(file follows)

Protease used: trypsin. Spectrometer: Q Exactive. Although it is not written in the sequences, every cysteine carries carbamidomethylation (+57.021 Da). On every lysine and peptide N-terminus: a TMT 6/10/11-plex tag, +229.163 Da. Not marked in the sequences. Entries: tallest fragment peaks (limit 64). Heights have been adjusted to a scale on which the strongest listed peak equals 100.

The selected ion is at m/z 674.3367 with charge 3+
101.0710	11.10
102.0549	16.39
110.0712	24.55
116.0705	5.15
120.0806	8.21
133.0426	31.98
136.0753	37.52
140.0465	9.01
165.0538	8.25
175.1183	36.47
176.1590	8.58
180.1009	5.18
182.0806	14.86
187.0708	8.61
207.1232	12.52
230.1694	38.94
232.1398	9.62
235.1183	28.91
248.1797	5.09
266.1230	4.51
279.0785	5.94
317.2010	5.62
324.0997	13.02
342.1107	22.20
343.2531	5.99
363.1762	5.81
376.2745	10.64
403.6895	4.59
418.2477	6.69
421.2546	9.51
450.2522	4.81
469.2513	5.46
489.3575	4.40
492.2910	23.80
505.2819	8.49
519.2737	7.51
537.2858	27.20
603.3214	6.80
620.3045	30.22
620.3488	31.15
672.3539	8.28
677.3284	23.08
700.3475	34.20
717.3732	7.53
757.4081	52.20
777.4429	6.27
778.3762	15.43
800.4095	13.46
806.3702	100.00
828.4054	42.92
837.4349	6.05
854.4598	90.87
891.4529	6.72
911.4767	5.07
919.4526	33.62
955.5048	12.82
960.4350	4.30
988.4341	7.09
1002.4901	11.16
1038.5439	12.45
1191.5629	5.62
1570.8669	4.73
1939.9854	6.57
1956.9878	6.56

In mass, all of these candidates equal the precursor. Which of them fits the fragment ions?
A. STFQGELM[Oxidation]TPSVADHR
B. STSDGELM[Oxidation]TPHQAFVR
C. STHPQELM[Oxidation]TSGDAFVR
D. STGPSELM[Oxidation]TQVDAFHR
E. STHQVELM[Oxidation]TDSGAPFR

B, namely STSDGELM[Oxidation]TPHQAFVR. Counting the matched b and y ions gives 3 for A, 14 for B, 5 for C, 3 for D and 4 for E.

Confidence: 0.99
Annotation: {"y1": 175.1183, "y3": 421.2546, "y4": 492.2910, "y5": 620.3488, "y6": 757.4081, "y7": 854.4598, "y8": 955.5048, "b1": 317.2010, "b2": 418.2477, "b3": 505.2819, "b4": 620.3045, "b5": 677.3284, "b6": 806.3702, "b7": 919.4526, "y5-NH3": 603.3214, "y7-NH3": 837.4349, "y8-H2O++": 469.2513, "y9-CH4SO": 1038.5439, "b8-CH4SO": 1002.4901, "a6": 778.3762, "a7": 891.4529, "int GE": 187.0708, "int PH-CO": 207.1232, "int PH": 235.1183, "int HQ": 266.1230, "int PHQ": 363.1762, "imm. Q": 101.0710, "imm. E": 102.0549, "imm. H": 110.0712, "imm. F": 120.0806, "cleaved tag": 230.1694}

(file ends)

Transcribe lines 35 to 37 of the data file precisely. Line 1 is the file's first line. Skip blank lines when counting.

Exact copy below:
489.3575	4.40
492.2910	23.80
505.2819	8.49